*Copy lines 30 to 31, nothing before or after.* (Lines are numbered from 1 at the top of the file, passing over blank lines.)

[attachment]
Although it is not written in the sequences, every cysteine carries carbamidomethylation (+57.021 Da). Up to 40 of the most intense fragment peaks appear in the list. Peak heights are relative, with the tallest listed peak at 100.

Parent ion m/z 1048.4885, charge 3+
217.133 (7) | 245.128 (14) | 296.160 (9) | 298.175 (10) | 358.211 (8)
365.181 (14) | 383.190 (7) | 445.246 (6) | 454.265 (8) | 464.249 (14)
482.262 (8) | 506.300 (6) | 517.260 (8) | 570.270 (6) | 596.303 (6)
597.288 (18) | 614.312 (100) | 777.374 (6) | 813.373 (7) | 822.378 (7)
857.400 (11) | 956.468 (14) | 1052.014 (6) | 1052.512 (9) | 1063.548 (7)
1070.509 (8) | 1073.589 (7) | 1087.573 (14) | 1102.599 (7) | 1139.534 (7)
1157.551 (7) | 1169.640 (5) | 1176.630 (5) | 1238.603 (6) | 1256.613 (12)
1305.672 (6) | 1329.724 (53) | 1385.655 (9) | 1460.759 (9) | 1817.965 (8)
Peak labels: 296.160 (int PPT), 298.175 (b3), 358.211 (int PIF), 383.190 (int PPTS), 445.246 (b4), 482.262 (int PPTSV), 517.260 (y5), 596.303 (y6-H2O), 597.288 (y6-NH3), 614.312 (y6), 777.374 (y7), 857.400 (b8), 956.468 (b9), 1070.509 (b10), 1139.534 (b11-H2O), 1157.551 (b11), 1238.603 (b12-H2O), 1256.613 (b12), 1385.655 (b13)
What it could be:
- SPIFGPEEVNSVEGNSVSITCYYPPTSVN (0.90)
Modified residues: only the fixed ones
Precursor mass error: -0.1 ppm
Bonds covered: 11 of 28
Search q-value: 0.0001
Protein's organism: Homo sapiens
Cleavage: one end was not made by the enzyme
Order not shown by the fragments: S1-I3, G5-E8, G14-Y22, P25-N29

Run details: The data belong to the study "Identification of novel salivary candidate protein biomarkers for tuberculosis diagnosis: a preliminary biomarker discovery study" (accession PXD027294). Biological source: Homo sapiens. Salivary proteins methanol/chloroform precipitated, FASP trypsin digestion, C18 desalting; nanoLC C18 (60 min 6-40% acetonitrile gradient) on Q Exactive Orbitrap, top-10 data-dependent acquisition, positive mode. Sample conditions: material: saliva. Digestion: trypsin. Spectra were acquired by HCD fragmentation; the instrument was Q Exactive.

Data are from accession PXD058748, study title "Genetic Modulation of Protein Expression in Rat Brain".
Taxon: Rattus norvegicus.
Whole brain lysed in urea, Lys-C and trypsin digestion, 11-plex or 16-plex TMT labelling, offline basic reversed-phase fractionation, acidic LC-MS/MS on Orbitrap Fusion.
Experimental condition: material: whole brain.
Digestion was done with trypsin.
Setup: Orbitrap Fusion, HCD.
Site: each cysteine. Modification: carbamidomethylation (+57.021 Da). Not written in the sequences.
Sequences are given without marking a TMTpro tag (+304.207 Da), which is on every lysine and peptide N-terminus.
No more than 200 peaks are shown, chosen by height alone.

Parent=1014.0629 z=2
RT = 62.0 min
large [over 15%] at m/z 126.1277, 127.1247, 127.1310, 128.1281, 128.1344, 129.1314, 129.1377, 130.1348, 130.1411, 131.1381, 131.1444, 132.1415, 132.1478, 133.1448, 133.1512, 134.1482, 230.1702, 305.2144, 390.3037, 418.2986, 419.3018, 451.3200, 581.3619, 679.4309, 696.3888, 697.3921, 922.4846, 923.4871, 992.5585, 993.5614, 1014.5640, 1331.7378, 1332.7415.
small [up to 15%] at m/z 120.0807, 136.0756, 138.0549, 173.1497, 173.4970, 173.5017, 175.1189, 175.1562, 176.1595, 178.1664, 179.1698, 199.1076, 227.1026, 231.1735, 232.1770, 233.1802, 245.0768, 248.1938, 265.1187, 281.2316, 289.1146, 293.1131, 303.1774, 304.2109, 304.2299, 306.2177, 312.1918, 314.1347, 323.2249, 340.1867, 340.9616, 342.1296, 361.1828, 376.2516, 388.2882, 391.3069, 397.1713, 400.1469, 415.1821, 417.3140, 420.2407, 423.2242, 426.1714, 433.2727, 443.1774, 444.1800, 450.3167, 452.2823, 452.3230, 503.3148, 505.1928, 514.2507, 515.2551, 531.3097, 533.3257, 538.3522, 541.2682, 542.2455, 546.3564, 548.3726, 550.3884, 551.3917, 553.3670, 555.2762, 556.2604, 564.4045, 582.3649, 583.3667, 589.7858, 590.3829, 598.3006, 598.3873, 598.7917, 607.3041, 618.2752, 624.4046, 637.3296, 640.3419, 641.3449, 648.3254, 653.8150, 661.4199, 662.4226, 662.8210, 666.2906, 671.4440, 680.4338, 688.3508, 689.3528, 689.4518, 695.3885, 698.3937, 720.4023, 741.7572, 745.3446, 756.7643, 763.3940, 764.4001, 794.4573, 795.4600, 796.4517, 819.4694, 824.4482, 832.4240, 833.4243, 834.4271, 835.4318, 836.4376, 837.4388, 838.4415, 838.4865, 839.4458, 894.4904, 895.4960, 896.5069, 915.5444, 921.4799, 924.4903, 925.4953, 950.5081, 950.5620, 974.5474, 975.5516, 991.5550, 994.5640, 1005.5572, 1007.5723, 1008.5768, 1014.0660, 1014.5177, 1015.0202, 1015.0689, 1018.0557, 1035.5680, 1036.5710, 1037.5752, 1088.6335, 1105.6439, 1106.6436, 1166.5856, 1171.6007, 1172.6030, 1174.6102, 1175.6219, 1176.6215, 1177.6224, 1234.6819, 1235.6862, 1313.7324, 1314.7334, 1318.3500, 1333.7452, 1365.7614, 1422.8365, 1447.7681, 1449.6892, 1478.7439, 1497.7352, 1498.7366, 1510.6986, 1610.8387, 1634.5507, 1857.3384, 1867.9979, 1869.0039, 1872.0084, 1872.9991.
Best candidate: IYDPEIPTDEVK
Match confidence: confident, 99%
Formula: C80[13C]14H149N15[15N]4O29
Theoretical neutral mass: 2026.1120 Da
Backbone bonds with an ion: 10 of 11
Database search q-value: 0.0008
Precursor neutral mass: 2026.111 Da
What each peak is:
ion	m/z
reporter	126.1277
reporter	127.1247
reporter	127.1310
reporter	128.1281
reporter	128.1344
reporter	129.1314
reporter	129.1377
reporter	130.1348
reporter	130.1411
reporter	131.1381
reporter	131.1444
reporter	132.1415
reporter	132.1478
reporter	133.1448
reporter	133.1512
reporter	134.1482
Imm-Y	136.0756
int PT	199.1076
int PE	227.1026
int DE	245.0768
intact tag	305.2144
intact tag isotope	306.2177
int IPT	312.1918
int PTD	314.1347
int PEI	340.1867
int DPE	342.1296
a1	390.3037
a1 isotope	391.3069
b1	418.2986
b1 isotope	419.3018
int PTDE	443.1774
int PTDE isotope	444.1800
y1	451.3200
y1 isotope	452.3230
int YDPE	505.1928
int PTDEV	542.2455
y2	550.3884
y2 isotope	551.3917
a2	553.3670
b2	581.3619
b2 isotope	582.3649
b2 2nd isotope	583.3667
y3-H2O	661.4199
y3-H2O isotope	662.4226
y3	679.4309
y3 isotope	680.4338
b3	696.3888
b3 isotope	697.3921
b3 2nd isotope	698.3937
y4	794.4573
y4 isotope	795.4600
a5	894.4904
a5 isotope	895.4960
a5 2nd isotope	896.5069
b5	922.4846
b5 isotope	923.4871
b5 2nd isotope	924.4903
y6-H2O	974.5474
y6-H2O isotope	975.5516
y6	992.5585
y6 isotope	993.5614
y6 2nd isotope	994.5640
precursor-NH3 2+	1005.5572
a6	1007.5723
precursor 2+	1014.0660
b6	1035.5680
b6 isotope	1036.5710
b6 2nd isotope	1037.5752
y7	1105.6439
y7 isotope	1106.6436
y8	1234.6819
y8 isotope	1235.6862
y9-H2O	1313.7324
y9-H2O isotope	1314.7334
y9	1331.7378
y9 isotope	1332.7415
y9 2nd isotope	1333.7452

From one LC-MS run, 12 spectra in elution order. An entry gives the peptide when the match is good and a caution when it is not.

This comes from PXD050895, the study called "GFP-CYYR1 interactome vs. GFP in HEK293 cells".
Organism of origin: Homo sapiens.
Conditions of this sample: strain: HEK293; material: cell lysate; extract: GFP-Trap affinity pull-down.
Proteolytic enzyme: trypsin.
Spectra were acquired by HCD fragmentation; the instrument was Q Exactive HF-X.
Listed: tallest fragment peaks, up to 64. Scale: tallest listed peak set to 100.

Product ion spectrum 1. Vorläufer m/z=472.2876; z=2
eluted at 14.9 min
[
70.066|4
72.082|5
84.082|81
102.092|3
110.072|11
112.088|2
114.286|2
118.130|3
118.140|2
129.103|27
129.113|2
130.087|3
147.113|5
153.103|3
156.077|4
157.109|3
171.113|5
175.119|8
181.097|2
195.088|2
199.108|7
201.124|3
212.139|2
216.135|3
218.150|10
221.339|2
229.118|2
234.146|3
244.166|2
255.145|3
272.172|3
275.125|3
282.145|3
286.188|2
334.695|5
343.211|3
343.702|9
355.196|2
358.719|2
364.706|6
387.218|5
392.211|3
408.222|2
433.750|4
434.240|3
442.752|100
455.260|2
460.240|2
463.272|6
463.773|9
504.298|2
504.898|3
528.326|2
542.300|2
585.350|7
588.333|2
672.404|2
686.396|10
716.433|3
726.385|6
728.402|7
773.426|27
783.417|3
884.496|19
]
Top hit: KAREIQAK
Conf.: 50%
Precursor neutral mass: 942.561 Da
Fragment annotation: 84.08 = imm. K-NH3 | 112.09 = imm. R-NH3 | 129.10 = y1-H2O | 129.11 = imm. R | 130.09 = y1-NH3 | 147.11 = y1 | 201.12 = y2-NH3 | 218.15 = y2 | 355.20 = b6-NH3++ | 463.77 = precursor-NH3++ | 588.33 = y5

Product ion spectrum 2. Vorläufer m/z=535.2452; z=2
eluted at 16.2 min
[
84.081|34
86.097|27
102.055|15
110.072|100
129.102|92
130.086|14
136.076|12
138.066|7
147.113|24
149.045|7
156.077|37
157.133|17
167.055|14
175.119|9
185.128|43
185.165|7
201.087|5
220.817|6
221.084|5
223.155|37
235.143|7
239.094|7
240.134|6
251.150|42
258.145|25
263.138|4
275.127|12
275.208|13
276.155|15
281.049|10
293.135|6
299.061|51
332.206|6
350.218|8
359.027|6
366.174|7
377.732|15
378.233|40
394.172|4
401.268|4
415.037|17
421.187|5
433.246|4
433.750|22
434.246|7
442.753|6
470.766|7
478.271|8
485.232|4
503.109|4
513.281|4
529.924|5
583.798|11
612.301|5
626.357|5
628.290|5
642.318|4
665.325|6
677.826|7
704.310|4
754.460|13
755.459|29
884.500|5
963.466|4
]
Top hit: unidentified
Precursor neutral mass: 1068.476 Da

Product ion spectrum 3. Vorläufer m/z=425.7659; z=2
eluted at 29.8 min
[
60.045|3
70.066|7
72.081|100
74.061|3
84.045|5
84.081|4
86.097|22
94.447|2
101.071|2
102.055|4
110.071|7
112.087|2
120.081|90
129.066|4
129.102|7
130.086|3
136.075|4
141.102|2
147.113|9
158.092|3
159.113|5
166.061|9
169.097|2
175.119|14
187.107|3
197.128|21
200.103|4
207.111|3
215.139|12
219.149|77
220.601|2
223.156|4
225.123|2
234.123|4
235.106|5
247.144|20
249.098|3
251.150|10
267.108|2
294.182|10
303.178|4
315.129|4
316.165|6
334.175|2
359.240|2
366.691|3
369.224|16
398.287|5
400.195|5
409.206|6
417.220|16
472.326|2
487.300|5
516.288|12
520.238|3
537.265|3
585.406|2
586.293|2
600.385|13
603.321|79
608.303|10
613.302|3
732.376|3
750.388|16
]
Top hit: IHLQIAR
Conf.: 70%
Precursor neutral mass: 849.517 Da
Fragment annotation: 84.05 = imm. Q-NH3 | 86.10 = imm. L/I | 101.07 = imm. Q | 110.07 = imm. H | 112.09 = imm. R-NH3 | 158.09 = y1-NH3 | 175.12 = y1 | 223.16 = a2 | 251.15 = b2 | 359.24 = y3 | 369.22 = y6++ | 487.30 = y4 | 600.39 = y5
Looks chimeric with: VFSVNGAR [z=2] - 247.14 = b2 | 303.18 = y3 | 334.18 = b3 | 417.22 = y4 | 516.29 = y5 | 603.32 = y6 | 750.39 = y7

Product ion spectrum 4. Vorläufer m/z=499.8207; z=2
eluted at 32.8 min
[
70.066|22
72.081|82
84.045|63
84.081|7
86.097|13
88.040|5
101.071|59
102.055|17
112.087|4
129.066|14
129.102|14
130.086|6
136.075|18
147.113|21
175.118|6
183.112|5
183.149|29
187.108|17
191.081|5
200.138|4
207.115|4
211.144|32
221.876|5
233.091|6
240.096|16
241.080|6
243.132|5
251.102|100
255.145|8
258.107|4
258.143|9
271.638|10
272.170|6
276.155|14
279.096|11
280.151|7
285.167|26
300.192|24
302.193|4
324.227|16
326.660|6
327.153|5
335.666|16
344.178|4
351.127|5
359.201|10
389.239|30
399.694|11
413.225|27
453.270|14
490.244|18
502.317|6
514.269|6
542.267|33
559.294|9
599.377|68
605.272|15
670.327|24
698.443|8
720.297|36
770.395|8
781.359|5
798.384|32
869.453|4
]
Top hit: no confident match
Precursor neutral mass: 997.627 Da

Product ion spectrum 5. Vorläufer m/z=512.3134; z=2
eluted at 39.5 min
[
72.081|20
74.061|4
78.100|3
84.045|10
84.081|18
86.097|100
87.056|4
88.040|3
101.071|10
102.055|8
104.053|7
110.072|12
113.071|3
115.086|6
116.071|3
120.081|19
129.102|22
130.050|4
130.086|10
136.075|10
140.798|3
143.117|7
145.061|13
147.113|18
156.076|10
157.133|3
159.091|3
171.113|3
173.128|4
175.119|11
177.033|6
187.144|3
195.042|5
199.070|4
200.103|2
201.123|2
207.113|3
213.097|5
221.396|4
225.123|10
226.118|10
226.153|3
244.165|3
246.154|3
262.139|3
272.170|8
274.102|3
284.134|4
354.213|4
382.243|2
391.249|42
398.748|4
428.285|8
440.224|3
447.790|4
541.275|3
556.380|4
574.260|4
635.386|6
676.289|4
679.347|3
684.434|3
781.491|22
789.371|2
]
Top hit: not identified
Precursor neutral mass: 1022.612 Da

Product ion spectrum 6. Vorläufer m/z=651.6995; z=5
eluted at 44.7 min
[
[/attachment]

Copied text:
No more than 200 peaks are shown, chosen by height alone.

Parent=1014.0629 z=2